Two former Marsh & McLennan Cos. executives were found guilty of restraint of trade and acquitted of 20 other charges Friday after the first bid-rigging trial in a New York probe of anti-competitive insurance sales practices.
William Gilman and Edward McNenney were the first of seven former executives at the world’s largest insurance brokerage to face trial for fraud in the investigation. They were accused by the New York attorney general’s office of fixing prices to steer business to insurers that paid their company hidden fees. The remaining five defendants are awaiting trial.
State Supreme Court Justice James Yates, who heard the case in New York without a jury, found the two men guilty of the one count of monopoly or restraint of trade under the state’s antitrust statutes. They face as much as four years in prison when they are sentenced April 30.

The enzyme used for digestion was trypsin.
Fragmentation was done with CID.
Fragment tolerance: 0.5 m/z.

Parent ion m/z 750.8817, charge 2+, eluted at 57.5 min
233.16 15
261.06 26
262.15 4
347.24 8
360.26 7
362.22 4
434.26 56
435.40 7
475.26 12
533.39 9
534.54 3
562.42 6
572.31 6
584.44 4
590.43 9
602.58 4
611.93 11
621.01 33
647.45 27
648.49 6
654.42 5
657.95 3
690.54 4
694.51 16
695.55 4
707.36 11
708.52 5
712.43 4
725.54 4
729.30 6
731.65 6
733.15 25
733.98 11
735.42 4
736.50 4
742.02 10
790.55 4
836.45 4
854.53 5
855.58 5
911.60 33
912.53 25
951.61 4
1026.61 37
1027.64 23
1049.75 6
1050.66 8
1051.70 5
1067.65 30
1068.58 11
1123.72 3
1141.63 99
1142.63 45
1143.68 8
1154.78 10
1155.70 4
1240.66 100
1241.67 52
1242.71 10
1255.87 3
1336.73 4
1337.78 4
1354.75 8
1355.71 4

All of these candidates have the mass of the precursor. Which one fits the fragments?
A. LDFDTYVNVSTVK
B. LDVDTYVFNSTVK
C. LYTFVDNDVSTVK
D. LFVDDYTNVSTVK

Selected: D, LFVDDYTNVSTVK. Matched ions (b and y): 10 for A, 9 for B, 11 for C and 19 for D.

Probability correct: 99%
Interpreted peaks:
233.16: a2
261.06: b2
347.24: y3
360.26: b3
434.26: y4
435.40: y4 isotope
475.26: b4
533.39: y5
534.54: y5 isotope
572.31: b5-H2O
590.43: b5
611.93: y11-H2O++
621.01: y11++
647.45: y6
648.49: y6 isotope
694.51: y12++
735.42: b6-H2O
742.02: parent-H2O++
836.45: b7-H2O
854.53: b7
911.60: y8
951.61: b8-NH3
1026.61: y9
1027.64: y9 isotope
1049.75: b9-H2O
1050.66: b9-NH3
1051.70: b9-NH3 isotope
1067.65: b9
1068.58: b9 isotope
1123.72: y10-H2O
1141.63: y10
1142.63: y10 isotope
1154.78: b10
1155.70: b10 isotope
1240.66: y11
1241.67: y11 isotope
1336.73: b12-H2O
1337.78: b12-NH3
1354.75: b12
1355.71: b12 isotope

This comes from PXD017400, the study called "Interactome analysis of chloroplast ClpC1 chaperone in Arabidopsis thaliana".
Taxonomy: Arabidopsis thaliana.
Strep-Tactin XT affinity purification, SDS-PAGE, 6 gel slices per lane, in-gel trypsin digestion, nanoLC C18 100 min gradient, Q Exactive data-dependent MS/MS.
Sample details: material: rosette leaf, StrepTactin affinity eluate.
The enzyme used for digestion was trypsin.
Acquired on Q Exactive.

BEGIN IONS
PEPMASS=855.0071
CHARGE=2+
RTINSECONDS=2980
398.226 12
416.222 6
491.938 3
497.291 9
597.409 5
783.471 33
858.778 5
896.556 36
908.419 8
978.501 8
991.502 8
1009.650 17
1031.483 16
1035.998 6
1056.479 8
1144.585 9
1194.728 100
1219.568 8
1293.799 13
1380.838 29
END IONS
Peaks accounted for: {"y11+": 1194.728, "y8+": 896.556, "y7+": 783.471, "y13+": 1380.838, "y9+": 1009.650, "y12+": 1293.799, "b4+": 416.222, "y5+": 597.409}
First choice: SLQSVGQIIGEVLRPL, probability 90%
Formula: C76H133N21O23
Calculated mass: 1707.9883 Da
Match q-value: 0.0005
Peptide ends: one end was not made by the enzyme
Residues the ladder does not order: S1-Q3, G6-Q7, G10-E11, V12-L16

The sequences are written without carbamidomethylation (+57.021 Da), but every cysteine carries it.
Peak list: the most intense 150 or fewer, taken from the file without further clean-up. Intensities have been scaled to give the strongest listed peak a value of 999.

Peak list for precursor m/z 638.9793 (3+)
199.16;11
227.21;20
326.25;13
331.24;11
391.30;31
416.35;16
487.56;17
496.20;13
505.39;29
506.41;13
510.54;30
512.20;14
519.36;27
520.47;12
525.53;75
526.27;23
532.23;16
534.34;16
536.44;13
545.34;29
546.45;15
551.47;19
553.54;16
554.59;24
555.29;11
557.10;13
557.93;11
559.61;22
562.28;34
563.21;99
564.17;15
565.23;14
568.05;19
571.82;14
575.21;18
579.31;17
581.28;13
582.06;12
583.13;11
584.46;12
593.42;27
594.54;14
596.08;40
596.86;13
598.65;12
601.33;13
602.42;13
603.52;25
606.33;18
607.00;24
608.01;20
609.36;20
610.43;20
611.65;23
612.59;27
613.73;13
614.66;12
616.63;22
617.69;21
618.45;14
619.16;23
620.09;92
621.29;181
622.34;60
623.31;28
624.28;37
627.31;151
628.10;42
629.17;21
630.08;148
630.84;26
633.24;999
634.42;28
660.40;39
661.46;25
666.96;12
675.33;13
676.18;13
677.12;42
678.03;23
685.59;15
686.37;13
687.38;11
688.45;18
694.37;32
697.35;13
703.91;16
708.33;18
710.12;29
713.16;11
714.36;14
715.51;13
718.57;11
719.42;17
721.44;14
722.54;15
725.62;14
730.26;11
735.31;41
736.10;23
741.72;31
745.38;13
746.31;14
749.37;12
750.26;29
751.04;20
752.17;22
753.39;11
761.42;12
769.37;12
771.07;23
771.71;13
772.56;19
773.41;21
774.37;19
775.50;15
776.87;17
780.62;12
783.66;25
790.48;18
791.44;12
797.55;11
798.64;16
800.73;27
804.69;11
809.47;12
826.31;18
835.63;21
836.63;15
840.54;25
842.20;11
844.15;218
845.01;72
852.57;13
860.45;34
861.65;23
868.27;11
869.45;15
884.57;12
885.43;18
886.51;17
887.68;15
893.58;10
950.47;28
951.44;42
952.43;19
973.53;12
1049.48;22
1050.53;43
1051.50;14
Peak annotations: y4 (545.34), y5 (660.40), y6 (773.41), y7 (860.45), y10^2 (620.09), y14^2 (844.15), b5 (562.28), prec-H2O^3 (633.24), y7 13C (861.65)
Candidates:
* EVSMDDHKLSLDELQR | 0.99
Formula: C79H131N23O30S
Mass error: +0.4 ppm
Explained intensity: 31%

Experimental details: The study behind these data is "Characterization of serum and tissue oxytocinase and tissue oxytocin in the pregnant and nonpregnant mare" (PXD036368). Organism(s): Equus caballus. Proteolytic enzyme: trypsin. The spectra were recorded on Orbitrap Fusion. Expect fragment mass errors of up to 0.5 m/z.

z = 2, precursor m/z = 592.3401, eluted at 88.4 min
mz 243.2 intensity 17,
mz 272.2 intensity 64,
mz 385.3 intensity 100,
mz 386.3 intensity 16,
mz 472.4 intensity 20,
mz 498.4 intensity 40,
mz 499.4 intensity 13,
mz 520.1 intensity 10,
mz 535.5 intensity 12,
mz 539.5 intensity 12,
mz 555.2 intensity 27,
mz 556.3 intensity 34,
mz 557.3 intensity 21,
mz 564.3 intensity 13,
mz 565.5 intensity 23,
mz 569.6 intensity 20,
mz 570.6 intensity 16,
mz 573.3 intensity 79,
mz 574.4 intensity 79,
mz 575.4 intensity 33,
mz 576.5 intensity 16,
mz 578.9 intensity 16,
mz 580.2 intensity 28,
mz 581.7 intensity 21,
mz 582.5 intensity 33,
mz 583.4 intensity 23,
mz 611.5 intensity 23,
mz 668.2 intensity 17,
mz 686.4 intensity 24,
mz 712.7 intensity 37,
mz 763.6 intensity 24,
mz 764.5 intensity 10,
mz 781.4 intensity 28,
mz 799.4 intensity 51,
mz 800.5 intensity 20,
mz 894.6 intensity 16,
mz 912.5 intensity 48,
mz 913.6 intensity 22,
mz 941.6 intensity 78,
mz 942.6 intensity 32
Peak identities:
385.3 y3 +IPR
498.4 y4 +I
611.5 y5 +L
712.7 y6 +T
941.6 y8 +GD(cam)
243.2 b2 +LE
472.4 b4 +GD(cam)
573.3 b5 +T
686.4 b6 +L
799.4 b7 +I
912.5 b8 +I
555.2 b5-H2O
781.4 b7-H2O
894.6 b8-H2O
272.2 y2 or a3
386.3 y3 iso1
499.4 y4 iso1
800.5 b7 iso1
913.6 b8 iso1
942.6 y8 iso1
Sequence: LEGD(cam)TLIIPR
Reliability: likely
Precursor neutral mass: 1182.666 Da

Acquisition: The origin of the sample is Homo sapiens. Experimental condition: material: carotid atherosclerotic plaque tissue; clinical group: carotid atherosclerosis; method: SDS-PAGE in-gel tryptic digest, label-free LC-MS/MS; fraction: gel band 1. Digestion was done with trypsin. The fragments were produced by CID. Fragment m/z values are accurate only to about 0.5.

“For ultimately all of the counts, the judge saw the undeniable truth,” said Robert Cleary, a lawyer for Gilman, adding he would appeal the lone conviction. “The verdict on that count is fatally flawed.”
Yates didn’t explain his verdict. Twenty-one former employees of Marsh & McLennan, American International Group Inc. and three other companies have pleaded guilty to felonies or misdemeanors since former state Atty. Gen. Eliot Spitzer initiated the inquiry in 2004.
“We are gratified that the court found the defendants guilty of felony bid-rigging,” said Jeffrey Lerner, a spokesman for current New York Atty. Gen. Andrew Cuomo.
New York-based Marsh & McLennan lost almost half its market value and ousted former Chief Executive Jeffrey Greenberg before settling a related civil lawsuit filed by Spitzer in 2005. The brokerage settled for $850 million over accusations that it rigged bids and took kickbacks from insurers.